2. Connect with potential developers
You could also reach out of your normal network and find people who are interested in the development of App and have a technical background. Know that this won’t be easy and that you need to come with a convincing story as to why they should join you and your idea. If you go down this road expect that you will need to offer a part of your future company and it might be a good idea to learn a little bit how to code yourself to improve the communication with your potential partner.
3. Learn how to code yourself
There are a lot of great (often free!) online tools that learn you how to code. I have tried to learn how to code myself before and I should warn you that it is a long way from novice to a full-stack developer. Nonetheless, it could help you to better understand what kind of technical person you need and it would ease communications. I personally liked Codecademy and CodeSchool for their formats and structure.
If you plan on launching a less complicated application (something like a simple game), it is possible to develop your own App as a novice. However, expect to put in a lot of work and countless hours. If you are looking at something a little more complex I personally think it is mission impossible, that is not to discourage you or to be a pessimist, but what I think is a reality.
4. Spend some real money
Now if you have deep pockets you can outsource the process of App development entirely. There are numerous portals such as Freelancer where you can post your idea and people can bid on your project. You can also work with an App development company that takes over the entire project for you. As you presumably have no technical knowledge it is hard to know if are getting played or not. The design and interface can look really good but it could be the backend is loaded with bad code, eventually giving you more problems.
Another important aspect to take in consideration is that real App development is expensive. If you are looking at a social App like Karen you might be looking to spend close to 20,000 USD for a first version, that excludes future iterations and updates. You can find it cheaper, but you might end up with bad code, no support, something completely different than you expected or simple copy paste work.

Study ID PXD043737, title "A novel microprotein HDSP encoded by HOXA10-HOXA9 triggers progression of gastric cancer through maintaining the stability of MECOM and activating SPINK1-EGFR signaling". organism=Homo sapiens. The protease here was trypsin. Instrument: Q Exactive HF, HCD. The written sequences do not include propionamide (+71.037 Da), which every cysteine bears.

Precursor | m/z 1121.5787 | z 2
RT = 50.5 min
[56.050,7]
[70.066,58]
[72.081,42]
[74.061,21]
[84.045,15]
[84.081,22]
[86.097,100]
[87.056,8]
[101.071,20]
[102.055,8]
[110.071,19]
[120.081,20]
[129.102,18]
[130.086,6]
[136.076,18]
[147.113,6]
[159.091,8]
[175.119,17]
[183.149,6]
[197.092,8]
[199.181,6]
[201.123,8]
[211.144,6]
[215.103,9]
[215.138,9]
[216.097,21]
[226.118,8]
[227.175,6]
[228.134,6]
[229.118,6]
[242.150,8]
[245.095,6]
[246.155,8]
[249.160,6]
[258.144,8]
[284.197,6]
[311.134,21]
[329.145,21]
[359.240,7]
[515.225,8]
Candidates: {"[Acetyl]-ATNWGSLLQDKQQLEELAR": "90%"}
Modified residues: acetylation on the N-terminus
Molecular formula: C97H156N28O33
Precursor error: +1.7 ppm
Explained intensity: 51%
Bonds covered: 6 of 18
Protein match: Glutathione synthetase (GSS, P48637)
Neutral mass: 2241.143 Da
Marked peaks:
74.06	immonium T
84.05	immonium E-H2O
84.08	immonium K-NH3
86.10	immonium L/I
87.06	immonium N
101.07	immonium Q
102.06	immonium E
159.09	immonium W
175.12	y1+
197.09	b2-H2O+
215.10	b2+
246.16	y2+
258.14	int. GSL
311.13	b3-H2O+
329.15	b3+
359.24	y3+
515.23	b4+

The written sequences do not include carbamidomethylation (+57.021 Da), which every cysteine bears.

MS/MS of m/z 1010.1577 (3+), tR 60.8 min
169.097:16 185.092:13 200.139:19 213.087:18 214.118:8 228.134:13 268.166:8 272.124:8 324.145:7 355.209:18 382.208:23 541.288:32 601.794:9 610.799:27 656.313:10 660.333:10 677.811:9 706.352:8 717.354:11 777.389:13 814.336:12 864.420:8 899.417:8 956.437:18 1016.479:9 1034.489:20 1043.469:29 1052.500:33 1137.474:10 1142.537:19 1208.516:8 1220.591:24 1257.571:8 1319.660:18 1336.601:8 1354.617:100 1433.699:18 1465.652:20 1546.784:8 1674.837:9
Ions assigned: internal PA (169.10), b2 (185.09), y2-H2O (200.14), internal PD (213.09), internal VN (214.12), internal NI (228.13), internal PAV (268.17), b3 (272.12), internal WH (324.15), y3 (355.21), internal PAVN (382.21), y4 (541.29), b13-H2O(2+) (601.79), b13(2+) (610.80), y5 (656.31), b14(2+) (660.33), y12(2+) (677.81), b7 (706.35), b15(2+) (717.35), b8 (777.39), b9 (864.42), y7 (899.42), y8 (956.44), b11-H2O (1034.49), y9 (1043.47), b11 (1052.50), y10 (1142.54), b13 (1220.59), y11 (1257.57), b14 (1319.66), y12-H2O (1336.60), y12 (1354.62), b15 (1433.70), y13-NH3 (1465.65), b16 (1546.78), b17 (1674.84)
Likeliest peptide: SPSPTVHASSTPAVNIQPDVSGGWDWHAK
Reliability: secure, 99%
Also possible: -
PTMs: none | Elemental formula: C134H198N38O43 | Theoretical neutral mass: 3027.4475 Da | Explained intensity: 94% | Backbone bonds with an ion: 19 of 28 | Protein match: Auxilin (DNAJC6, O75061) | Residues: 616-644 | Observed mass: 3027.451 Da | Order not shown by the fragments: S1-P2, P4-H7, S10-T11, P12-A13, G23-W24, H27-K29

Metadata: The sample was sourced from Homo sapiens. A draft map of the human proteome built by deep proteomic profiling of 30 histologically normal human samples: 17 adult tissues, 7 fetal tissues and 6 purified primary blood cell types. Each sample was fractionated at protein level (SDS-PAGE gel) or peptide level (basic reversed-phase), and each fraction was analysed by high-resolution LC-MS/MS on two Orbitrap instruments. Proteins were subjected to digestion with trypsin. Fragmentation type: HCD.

My personal experience
I was in a similar situation like Karen last year. I had this idea about a social app that would change how people travel and share things. Albeit knowing my way around a computer, I am nowhere close to a developer or a coder. Since I didn’t want to spend the money on developing an App and I didn’t have access to a developer, I decided to learn how to code myself.
Although I did pick up some useful things along this journey, I realised that developing the App I had in mind was going to take a very long time. Ultimately I decided that I was going to put my focus elsewhere. I keep track of all my ideas and when the situation is right I can always adapt my focus depending on the current situation.
It is possible to make money from developing an App even though you are not a developer. A great example of this is someone like Pat Flynn who earns a modest but steady monthly income solely from Apps that he and his partner developed.
Personally I think that if you are no developer you should first focus on building you brand and audience before investing time and money in an App. Once you have created some credibility with other types of online businesses it is easier to launch an app using your existing channels.
What do you think and what are your personal experiences with App Development? As always I am looking forward to your comments below!